| Giving Similarities; Two Things|
PROCEDURE. Say to the child: "_I am going to name two things which are
alike in some way, and I want you to tell me how they are alike...
| Giving Definitions Superior To Use|
PROCEDURE. The words for this year are _balloon_, _tiger_, _football_,
and _soldier_. Ask simply: "_What is a balloon?_" etc.
| Vocabulary; Twenty Definitions 3600 Words|
PROCEDURE. Use the list of words given in the record booklet. Say to the
child: "_I want to find out how many words you know. Listen; ...
| Alternative Test 1: Naming Six Coins|
PROCEDURE is exactly as in VI, 5 (naming four coins). The dollar should
be shown before the half-dollar.
SCORING. _All six coins mu...
| Alternative Test 2: Writing From Dictation|
PROCEDURE. Give the child pen, ink, and paper, place him in a
comfortable position for writing, and say: "_I want you to write
| Giving The Date|
PROCEDURE. Ask the following questions in order:--
(a) "_What day of the week is it to-day?_"
(b) "_What month is it?_"
| Arranging Five Weights|
Use the five weights, 3, 6, 9, 12, and 15 grams. Be sure that the
weights are identical in appearance. The weights may be made as
| Making Change|
PROCEDURE. Ask the following questions in the order here given:--
(a) "_If I were to buy 4 cents worth of candy and should give
| Repeating Four Digits Reversed|
The series are 6-5-2-8; 4-9-3-7; 3-6-2-9.
PROCEDURE AND SCORING. Exactly as in VII, alternate test 2.
| Using Three Words In A Sentence|
PROCEDURE The words used are:--
(a) _Boy_, _ball_, _river_.
(b) _Work_, _money_, _men_.
(c) _Desert_, _rivers_, _lakes_.
| Finding Rhymes|
PROCEDURE. Say to the child: "_You know what a rhyme is, of course. A
rhyme is a word that sounds like another word. Two words rhyme i...
| Alternative Test 1: Naming The Months|
PROCEDURE. Simply ask the subject to "_name all the months of the
year_." Do not start him off by naming one month; give no look of
| Alternative Test 2: Counting The Value Of Stamps|
PROCEDURE. Place before the subject a cardboard on which are pasted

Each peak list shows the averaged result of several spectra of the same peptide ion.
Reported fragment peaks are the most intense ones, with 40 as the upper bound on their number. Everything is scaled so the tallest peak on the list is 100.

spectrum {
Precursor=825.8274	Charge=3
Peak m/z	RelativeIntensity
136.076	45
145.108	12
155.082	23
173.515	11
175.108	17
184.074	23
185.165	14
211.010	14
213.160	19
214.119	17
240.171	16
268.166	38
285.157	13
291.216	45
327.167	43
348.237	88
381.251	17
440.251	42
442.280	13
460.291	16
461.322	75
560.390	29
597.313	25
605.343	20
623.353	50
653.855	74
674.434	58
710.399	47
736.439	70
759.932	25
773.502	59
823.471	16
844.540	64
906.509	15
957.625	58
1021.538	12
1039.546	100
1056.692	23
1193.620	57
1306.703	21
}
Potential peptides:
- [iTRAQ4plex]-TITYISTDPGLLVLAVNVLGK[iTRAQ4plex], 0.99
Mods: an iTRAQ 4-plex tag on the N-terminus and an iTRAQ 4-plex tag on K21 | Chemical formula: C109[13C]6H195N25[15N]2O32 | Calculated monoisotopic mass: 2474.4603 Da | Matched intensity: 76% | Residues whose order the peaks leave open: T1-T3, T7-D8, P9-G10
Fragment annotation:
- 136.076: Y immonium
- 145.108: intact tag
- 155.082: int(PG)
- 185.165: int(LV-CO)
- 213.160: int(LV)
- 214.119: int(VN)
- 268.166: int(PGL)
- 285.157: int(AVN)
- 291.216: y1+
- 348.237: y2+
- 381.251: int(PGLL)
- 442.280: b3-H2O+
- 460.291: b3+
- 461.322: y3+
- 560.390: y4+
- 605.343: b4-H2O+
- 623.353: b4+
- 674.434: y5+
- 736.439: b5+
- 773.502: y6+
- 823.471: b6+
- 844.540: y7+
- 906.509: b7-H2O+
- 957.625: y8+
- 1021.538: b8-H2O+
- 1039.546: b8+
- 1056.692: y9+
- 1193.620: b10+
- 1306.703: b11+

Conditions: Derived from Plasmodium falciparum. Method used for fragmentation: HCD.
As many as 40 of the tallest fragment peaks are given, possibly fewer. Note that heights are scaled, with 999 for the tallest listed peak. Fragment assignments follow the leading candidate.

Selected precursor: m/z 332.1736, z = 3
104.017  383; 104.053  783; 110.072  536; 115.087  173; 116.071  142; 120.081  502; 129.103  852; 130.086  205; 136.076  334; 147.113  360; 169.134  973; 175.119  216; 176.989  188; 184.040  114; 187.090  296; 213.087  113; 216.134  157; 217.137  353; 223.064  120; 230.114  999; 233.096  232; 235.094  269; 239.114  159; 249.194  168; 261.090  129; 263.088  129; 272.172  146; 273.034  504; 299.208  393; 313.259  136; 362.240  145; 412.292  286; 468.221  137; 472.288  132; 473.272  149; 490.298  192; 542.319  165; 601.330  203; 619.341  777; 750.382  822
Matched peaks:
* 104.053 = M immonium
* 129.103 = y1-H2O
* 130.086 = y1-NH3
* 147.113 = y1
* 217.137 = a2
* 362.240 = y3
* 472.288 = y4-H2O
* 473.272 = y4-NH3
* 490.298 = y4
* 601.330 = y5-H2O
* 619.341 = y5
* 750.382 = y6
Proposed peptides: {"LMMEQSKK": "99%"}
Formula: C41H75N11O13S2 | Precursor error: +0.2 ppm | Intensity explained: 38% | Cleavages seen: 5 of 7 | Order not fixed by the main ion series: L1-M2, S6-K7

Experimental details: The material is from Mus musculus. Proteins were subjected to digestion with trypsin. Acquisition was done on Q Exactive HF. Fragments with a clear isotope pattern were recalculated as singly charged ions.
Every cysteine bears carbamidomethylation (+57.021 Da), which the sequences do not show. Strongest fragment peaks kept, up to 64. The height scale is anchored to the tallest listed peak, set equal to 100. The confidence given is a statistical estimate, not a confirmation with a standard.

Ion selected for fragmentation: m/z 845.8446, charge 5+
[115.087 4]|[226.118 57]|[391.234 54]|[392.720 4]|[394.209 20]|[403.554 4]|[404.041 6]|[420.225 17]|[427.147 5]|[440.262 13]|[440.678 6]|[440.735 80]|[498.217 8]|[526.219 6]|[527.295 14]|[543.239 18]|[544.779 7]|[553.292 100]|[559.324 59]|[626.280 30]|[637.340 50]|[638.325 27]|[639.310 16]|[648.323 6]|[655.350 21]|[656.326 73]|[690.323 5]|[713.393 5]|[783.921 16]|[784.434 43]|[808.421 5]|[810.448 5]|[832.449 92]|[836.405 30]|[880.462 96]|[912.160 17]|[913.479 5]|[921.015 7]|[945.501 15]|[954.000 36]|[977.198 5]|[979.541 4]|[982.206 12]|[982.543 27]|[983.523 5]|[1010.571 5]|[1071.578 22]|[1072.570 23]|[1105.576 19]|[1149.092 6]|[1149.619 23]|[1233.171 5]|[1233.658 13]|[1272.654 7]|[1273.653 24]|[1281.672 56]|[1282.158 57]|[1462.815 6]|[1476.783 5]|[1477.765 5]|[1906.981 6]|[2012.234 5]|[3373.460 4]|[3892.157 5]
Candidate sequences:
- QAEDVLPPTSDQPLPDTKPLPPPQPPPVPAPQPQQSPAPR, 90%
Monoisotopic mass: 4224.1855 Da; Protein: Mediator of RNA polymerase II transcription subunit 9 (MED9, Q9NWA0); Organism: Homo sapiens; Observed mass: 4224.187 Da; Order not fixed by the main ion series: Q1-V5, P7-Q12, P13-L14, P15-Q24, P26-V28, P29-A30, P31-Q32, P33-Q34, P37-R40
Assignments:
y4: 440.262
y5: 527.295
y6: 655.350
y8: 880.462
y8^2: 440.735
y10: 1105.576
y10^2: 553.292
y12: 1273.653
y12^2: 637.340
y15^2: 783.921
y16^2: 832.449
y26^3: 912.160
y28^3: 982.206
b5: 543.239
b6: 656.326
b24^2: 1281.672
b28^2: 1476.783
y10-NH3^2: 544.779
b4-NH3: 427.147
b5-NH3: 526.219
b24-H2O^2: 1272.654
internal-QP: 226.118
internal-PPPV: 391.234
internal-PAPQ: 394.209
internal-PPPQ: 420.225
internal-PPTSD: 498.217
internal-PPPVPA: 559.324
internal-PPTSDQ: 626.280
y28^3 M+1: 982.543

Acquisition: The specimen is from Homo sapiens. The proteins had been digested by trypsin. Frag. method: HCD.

three 1-cent and three 2-cent stamps arranged as follows: 111222. ...
| Detecting Absurdities|
PROCEDURE. Say to the child: "_I am going to read a sentence which has
something foolish in it, some nonsense. I want you to listen ca...
| Drawing Designs From Memory|
PROCEDURE. Use the designs shown on the accompanying printed form. If
copies are used they must be exact in size and shape. Before sho...
| Reading For Eight Memories|
MATERIAL. We use Binet's selection, slightly adapted, as follows:--
_New York, September 5th. A fire last night burned three hou...
| Comprehension Fourth Degree|
The questions for this year are:--
(a) "_What ought you to say when some one asks your opinion
about a person you don't kno...
| Naming Sixty Words|
PROCEDURE. Say: "_Now, I want to see how many different words you can
name in three minutes. When I say ready, you must begin and name...
| Alternative Test 1: Repeating Six Digits|
The digit series used are 3-7-4-8-5-9; and 5-2-1-7-4-6.
The PROCEDURE and SCORING are the same as in VII, 3, except that only
| Alternative Test 2: Repeating Twenty To Twenty-two Syllables|
The sentences for this year are:--
(a) "_The apple tree makes a cool, pleasant shade on the ground
where the children are p...
| Alternative Test 3: Construction Puzzle A (healy And Fernald)|
MATERIAL. Use the form-board pictured on page 279. This may be
purchased of C. H. Stoelting & Co., Chicago, Illinois. A home-made one
| Defining Abstract Words|
PROCEDURE. The words to be defined are _pity_, _revenge_, _charity_,
_envy_, and _justice_. The formula is, "_What is pity? What do we...
| The Ball-and-field Test (superior Plan)|
PROCEDURE, as in year VIII, test 1.
SCORING. Score 3 (or superior plan) is required for passing in
| Dissected Sentences|